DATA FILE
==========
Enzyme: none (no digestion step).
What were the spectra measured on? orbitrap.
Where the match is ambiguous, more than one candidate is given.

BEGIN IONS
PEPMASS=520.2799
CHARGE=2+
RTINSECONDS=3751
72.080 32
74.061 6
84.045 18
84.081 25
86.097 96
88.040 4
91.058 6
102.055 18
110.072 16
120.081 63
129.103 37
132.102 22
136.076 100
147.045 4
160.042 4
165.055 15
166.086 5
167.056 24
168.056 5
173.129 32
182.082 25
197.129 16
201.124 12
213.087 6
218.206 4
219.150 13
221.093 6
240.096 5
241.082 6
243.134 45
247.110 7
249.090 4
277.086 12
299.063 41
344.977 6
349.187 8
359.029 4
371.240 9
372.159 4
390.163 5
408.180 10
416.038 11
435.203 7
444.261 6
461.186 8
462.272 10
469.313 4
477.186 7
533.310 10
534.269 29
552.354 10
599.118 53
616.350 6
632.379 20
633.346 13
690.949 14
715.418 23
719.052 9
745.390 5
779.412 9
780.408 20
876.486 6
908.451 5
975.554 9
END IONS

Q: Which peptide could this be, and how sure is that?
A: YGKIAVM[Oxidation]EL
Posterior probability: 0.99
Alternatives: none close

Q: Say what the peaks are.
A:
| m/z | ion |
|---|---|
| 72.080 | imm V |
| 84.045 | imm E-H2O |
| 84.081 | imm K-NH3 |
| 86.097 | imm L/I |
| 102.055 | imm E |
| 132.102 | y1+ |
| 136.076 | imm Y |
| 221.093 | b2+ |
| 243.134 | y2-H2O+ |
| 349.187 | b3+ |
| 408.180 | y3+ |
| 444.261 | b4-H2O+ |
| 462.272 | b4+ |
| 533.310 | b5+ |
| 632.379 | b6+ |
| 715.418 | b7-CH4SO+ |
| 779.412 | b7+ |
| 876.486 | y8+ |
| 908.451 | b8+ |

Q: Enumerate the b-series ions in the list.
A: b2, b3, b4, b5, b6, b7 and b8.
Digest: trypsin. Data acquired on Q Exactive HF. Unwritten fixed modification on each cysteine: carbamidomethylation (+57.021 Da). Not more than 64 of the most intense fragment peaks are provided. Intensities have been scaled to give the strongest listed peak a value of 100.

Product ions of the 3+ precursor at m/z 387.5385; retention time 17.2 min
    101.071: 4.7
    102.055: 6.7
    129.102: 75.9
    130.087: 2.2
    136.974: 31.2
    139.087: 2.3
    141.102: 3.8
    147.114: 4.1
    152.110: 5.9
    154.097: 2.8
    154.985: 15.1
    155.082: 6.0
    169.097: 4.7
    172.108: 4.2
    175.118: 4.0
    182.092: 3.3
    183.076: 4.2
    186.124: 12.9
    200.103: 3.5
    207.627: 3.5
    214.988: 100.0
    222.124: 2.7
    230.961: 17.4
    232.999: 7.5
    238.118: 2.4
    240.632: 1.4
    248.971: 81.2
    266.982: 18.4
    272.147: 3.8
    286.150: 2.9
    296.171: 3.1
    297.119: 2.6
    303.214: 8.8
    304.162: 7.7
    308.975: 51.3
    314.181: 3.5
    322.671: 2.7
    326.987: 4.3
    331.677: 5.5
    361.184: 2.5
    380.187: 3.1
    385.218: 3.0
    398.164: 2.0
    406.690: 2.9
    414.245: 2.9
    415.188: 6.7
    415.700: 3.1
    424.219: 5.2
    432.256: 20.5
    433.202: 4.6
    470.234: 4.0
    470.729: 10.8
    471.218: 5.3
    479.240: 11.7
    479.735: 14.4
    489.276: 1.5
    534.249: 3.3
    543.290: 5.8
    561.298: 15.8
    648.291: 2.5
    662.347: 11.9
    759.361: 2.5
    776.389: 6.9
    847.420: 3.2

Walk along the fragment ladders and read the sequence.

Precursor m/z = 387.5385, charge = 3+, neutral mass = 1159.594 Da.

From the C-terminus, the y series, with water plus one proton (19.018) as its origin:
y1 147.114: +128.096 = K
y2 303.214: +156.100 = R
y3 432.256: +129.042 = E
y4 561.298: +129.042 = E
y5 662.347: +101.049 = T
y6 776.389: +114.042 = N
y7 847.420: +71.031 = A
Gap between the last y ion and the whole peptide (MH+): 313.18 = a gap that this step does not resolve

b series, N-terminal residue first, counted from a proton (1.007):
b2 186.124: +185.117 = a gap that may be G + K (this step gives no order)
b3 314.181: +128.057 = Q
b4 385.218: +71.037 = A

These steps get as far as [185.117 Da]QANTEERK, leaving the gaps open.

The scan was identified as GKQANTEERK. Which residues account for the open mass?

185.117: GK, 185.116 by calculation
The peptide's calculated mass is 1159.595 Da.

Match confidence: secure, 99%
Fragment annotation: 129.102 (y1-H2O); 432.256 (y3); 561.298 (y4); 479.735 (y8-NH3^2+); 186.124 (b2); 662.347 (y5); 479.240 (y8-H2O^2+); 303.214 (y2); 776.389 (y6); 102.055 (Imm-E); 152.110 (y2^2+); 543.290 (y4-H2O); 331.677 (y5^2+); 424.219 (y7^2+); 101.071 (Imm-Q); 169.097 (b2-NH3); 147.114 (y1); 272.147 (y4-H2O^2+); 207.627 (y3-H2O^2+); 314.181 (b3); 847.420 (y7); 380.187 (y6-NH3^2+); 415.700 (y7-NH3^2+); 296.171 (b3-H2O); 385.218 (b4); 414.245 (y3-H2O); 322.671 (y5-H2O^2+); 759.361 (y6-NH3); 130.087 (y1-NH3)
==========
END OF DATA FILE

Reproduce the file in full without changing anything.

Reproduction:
Enzyme: none (no digestion step).
What were the spectra measured on? orbitrap.
Where the match is ambiguous, more than one candidate is given.

BEGIN IONS
PEPMASS=520.2799
CHARGE=2+
RTINSECONDS=3751
72.080 32
74.061 6
84.045 18
84.081 25
86.097 96
88.040 4
91.058 6
102.055 18
110.072 16
120.081 63
129.103 37
132.102 22
136.076 100
147.045 4
160.042 4
165.055 15
166.086 5
167.056 24
168.056 5
173.129 32
182.082 25
197.129 16
201.124 12
213.087 6
218.206 4
219.150 13
221.093 6
240.096 5
241.082 6
243.134 45
247.110 7
249.090 4
277.086 12
299.063 41
344.977 6
349.187 8
359.029 4
371.240 9
372.159 4
390.163 5
408.180 10
416.038 11
435.203 7
444.261 6
461.186 8
462.272 10
469.313 4
477.186 7
533.310 10
534.269 29
552.354 10
599.118 53
616.350 6
632.379 20
633.346 13
690.949 14
715.418 23
719.052 9
745.390 5
779.412 9
780.408 20
876.486 6
908.451 5
975.554 9
END IONS

Q: Which peptide could this be, and how sure is that?
A: YGKIAVM[Oxidation]EL
Posterior probability: 0.99
Alternatives: none close

Q: Say what the peaks are.
A:
| m/z | ion |
|---|---|
| 72.080 | imm V |
| 84.045 | imm E-H2O |
| 84.081 | imm K-NH3 |
| 86.097 | imm L/I |
| 102.055 | imm E |
| 132.102 | y1+ |
| 136.076 | imm Y |
| 221.093 | b2+ |
| 243.134 | y2-H2O+ |
| 349.187 | b3+ |
| 408.180 | y3+ |
| 444.261 | b4-H2O+ |
| 462.272 | b4+ |
| 533.310 | b5+ |
| 632.379 | b6+ |
| 715.418 | b7-CH4SO+ |
| 779.412 | b7+ |
| 876.486 | y8+ |
| 908.451 | b8+ |

Q: Enumerate the b-series ions in the list.
A: b2, b3, b4, b5, b6, b7 and b8.
Digest: trypsin. Data acquired on Q Exactive HF. Unwritten fixed modification on each cysteine: carbamidomethylation (+57.021 Da). Not more than 64 of the most intense fragment peaks are provided. Intensities have been scaled to give the strongest listed peak a value of 100.

Product ions of the 3+ precursor at m/z 387.5385; retention time 17.2 min
    101.071: 4.7
    102.055: 6.7
    129.102: 75.9
    130.087: 2.2
    136.974: 31.2
    139.087: 2.3
    141.102: 3.8
    147.114: 4.1
    152.110: 5.9
    154.097: 2.8
    154.985: 15.1
    155.082: 6.0
    169.097: 4.7
    172.108: 4.2
    175.118: 4.0
    182.092: 3.3
    183.076: 4.2
    186.124: 12.9
    200.103: 3.5
    207.627: 3.5
    214.988: 100.0
    222.124: 2.7
    230.961: 17.4
    232.999: 7.5
    238.118: 2.4
    240.632: 1.4
    248.971: 81.2
    266.982: 18.4
    272.147: 3.8
    286.150: 2.9
    296.171: 3.1
    297.119: 2.6
    303.214: 8.8
    304.162: 7.7
    308.975: 51.3
    314.181: 3.5
    322.671: 2.7
    326.987: 4.3
    331.677: 5.5
    361.184: 2.5
    380.187: 3.1
    385.218: 3.0
    398.164: 2.0
    406.690: 2.9
    414.245: 2.9
    415.188: 6.7
    415.700: 3.1
    424.219: 5.2
    432.256: 20.5
    433.202: 4.6
    470.234: 4.0
    470.729: 10.8
    471.218: 5.3
    479.240: 11.7
    479.735: 14.4
    489.276: 1.5
    534.249: 3.3
    543.290: 5.8
    561.298: 15.8
    648.291: 2.5
    662.347: 11.9
    759.361: 2.5
    776.389: 6.9
    847.420: 3.2

Walk along the fragment ladders and read the sequence.

Precursor m/z = 387.5385, charge = 3+, neutral mass = 1159.594 Da.

From the C-terminus, the y series, with water plus one proton (19.018) as its origin:
y1 147.114: +128.096 = K
y2 303.214: +156.100 = R
y3 432.256: +129.042 = E
y4 561.298: +129.042 = E
y5 662.347: +101.049 = T
y6 776.389: +114.042 = N
y7 847.420: +71.031 = A
Gap between the last y ion and the whole peptide (MH+): 313.18 = a gap that this step does not resolve

b series, N-terminal residue first, counted from a proton (1.007):
b2 186.124: +185.117 = a gap that may be G + K (this step gives no order)
b3 314.181: +128.057 = Q
b4 385.218: +71.037 = A

These steps get as far as [185.117 Da]QANTEERK, leaving the gaps open.

The scan was identified as GKQANTEERK. Which residues account for the open mass?

185.117: GK, 185.116 by calculation
The peptide's calculated mass is 1159.595 Da.

Match confidence: secure, 99%
Fragment annotation: 129.102 (y1-H2O); 432.256 (y3); 561.298 (y4); 479.735 (y8-NH3^2+); 186.124 (b2); 662.347 (y5); 479.240 (y8-H2O^2+); 303.214 (y2); 776.389 (y6); 102.055 (Imm-E); 152.110 (y2^2+); 543.290 (y4-H2O); 331.677 (y5^2+); 424.219 (y7^2+); 101.071 (Imm-Q); 169.097 (b2-NH3); 147.114 (y1); 272.147 (y4-H2O^2+); 207.627 (y3-H2O^2+); 314.181 (b3); 847.420 (y7); 380.187 (y6-NH3^2+); 415.700 (y7-NH3^2+); 296.171 (b3-H2O); 385.218 (b4); 414.245 (y3-H2O); 322.671 (y5-H2O^2+); 759.361 (y6-NH3); 130.087 (y1-NH3)